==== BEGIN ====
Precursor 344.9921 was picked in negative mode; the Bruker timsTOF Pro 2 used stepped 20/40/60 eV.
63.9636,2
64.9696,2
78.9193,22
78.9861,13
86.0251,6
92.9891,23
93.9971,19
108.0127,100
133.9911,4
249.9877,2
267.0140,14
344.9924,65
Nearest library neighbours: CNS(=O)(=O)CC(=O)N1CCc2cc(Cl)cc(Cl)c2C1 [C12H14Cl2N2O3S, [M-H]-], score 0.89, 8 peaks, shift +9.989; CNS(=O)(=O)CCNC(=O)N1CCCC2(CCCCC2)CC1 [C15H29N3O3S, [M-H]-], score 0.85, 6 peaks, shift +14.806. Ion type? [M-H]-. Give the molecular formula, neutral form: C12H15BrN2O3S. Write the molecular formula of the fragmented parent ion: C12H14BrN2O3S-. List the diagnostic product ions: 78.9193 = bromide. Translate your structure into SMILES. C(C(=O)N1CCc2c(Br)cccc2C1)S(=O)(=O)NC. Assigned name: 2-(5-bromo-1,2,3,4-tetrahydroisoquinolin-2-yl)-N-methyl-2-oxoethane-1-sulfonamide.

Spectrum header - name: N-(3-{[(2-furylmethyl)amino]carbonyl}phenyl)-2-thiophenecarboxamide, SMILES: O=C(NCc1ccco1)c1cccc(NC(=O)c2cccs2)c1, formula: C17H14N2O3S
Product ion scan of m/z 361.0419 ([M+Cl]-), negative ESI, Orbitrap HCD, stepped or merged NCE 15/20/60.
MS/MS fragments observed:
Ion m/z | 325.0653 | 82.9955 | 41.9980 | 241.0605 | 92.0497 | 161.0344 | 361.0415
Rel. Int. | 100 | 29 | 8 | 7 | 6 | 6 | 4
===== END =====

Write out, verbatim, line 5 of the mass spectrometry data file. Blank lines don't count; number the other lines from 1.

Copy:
78.9861,13